Feb. 10, 2011

'Homer & Langley' chosen for New Student Reading Project

The summer reading for new students entering Cornell in the fall will be E.L. Doctorow's most recent novel, "Homer & Langley," Vice Provost for Undergraduate Education Laura Brown has announced.

The 2009 novel is a fictionalized redaction of the lives of the Collyer brothers, whose story became a New York urban legend that, in Doctorow's words, "seemed ... a Satanic mockery of what we all stand for." In the book, after their parents die in the flu pandemic of 1918, Homer and Langley create a world of their own within the family mansion on Fifth Avenue, apart from but intimately and paradoxically connected with the transformative events of 20th-century American history. The real brothers died in 1947; in the novel they live through the 1970s.

"'Homer & Langley' is an interesting choice, first because it is based on a real New York story and thus raises issues about fictionalizing the news," said Charlotte Rosen, Johnson School senior lecturer of management and a member of the final selection committee. "I believe that a community read should reflect something about belonging to (or rejecting) a community, and this thread runs throughout the brothers' tale."

The New Student Reading Project will present six lectures on topics related to the novel during Orientation for incoming freshmen and transfer students. The lectures will reflect a wide range of topical, academic and intellectual avenues of investigation generated by the book, while showcasing Cornell's academic diversity. The book will also be discussed at small-group seminars, facilitated by faculty and staff members.

Doctorow is one of the most visible and influential American novelists of the last 40 years and a leading figure in the development of the postmodernist historical novel.

"Doctorow's books offer lively and unconventional accounts of real historical figures engaged in highly charged events whose ultimate meaning -- if indeed they have an ultimate meaning -- remains tantalizingly elusive," Brown said. "His plots portray events and topics from the arts and politics, science and technology, business and industry, and war and revolution, and his characters come from all walks of life, from a range of social classes and races and from notoriety and obscurity."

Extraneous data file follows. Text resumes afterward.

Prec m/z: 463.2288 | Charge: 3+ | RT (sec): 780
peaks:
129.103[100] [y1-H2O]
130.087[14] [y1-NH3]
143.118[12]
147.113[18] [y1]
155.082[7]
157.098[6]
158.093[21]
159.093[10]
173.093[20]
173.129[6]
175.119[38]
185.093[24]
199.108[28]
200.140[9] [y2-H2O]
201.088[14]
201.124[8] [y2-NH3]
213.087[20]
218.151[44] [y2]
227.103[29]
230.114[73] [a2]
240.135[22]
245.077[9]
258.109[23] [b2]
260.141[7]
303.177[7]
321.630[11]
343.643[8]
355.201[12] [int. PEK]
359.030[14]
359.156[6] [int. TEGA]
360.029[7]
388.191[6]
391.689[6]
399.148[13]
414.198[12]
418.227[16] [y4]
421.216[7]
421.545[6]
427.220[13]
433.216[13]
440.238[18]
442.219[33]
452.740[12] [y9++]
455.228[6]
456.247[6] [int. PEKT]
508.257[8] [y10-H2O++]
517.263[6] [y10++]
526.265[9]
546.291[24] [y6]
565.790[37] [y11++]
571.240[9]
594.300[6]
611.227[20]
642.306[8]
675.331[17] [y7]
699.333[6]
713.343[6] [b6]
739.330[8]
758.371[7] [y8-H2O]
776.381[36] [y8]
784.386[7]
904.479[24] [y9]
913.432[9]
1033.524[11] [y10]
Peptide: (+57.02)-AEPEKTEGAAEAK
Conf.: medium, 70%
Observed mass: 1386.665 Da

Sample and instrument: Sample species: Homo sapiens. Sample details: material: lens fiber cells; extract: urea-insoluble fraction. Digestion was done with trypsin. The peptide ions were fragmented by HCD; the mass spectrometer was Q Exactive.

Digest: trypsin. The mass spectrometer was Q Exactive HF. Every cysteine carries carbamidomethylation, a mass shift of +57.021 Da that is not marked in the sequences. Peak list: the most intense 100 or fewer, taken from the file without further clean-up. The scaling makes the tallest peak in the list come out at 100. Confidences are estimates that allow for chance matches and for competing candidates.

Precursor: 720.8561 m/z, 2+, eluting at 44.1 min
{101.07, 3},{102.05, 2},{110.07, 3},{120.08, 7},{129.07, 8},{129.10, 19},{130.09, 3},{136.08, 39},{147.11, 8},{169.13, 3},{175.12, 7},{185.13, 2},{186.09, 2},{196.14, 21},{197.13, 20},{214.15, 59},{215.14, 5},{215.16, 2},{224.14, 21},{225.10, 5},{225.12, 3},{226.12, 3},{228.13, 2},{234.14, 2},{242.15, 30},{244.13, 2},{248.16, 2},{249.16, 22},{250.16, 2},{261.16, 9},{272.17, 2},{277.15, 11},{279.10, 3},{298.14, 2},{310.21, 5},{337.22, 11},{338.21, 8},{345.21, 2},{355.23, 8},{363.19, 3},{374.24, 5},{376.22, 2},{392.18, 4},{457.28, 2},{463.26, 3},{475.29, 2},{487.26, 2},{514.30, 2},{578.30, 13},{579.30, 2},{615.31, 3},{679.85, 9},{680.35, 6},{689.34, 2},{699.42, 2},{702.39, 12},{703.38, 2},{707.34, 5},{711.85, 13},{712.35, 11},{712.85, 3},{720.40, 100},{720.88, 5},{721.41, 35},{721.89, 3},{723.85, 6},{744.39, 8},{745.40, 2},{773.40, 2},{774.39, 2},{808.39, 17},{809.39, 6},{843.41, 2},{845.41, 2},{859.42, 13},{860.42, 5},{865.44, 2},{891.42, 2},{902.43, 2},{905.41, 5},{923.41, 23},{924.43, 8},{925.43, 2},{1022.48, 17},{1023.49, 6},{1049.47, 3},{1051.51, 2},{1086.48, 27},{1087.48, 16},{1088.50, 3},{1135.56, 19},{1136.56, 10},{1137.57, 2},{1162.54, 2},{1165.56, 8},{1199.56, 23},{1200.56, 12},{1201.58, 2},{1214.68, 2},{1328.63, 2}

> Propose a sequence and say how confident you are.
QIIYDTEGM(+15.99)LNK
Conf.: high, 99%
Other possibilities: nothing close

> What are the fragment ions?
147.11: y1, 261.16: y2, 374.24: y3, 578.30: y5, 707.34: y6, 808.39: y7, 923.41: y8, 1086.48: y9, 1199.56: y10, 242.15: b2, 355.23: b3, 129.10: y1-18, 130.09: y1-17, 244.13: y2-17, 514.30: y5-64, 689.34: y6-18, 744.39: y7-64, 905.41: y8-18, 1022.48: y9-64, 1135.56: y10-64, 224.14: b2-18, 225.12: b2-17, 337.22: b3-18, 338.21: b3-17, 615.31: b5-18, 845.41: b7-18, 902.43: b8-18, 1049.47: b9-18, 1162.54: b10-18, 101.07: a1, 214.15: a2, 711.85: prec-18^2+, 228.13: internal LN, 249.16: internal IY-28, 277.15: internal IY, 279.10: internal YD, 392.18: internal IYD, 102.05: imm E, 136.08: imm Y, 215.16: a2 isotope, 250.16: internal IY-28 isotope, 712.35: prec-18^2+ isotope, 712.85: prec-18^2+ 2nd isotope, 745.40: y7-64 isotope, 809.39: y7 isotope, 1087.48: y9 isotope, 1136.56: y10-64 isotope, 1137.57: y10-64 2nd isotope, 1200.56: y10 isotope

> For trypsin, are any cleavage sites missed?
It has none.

"Homer & Langley" generates a variety of topics for discussion and exploration, Brown said -- including major events of 20th-century America from Prohibition to flower children, the modern media phenomenon of "reality," the significance of community, the psychology of hoarding and the claims of family, as well as sustainability, news, rebellion and autarky, or self-sufficiency.

Doctorow has been central to efforts by scholars, critics and theorists to comprehend recent experimental developments in fictional form and their relevance to our understanding of the contemporary world. His honors include the National Book Award, two National Book Critics Circle Awards and the National Humanities Medal.

Books for the reading project, now in its 11th year, are suggested by the Cornell community. Finalists are chosen and then read and discussed by the university's academic leadership before the final selection is made. New students will receive a copy of the book and study questions in their Orientation package. The project is also supported by a website with a blog and other resources, at http://reading.cornell.edu.